Now the question remains whether the intangible relevance of Lao culture(s) will find its place in contemporary life, amid rapid transformations.
How does culture define our relationship to the world? How does the world define our relationship to culture? On 23 August, I will share some thoughts, observations and tiny local examples that shed some light on this very global topic at ENGAGE / MAKMAL Forum x George Town Festival 2014.
Editing this precious new collection made in collaboration with Lao kids last April. This is ahead of a presentation about ‘cultural influence’ in George Town, Malaysia (23 August 2014), and a case study which I am preparing to write for the UNDG on ‘Culture and Education’. Items will also be sold online at Haystakt.com to raise funds toward creative education at Phoudindaeng Youth Center.
A landscape punctuated with my travel notes from the past 4 years…
The evening sky tells me that beauty is unpredictable.
Field trip to witness papermaking and textiles made from paper mulberry at POSA Handicraft Center in Houay Pamom, Laos. See more at CRAFTED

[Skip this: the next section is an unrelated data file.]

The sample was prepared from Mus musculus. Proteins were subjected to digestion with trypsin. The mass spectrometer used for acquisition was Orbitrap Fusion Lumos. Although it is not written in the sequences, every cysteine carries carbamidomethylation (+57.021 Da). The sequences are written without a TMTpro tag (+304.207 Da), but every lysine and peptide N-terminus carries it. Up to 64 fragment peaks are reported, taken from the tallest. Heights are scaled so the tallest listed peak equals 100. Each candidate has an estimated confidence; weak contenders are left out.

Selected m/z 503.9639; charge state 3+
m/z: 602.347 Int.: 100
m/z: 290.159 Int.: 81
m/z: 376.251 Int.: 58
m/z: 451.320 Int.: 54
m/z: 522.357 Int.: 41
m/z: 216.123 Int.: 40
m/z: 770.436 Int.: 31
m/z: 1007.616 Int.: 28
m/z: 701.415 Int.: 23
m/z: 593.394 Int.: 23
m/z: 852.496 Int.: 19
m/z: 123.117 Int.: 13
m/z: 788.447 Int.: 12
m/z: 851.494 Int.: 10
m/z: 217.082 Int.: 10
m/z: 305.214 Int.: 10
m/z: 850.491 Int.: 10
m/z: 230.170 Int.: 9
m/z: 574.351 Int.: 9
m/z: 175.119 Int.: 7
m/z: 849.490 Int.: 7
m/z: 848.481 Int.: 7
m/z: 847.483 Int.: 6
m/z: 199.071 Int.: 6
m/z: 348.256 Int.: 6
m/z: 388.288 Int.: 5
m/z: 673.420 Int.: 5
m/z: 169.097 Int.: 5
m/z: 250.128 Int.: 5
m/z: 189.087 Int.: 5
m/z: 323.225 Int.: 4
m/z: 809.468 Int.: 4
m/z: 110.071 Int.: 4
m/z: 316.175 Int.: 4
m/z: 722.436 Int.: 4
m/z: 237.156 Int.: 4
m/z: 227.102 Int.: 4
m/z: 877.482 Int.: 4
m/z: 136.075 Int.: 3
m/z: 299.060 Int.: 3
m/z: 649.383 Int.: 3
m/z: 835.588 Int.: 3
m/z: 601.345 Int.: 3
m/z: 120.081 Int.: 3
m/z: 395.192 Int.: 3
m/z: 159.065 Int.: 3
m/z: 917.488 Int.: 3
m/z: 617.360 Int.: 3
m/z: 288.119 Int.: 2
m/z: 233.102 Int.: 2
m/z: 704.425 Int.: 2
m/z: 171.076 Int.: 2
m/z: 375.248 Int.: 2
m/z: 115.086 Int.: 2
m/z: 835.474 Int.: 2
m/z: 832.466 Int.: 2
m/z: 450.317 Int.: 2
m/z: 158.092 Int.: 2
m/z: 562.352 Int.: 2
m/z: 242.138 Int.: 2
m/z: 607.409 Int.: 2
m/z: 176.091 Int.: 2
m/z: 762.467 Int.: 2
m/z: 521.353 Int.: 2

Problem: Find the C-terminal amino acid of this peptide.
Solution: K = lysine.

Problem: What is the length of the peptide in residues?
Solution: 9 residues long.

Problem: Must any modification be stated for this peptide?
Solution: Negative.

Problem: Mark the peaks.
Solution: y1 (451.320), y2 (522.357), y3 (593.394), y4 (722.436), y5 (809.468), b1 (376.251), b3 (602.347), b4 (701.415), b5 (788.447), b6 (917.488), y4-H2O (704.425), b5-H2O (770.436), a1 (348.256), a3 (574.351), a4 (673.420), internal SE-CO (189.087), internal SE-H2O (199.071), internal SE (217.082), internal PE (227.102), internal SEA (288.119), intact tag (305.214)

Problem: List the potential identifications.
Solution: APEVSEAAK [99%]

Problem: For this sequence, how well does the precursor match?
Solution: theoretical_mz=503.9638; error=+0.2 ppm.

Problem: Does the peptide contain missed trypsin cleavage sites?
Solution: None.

Sneak preview of Handmade Stories Vol 2 catalogue: original interpretations of NOMA textile design by kids from Phoudindaeng Youth Center, and a few local “spices” added to the mix! [Creative direction by CRAFTED] We are glad to announce that the first collection’s catalogue has reached 93000 views on issuu!
My dining area is officially gone since the watercolours are out… A myriad of ways to paint a landscape, and right now I’m testing my painting skills again. My plan is to create a 16×182 cm journal filled with connecting landscapes. 26 pages in total… and all this led me to think of acquiring a piece of secluded tropical land to built my art studio on…
Journey to a familiar place, my childhood DNA. It’s been a year and a half since my last visit but people often say that Paris never changes. Paris doesn’t change, only my life is permanently changing
The biggest consolation after a journey spent on the road is to open my suitcase, reminisce the moments and people encountered. while mentally shaping tomorrow’s chapters.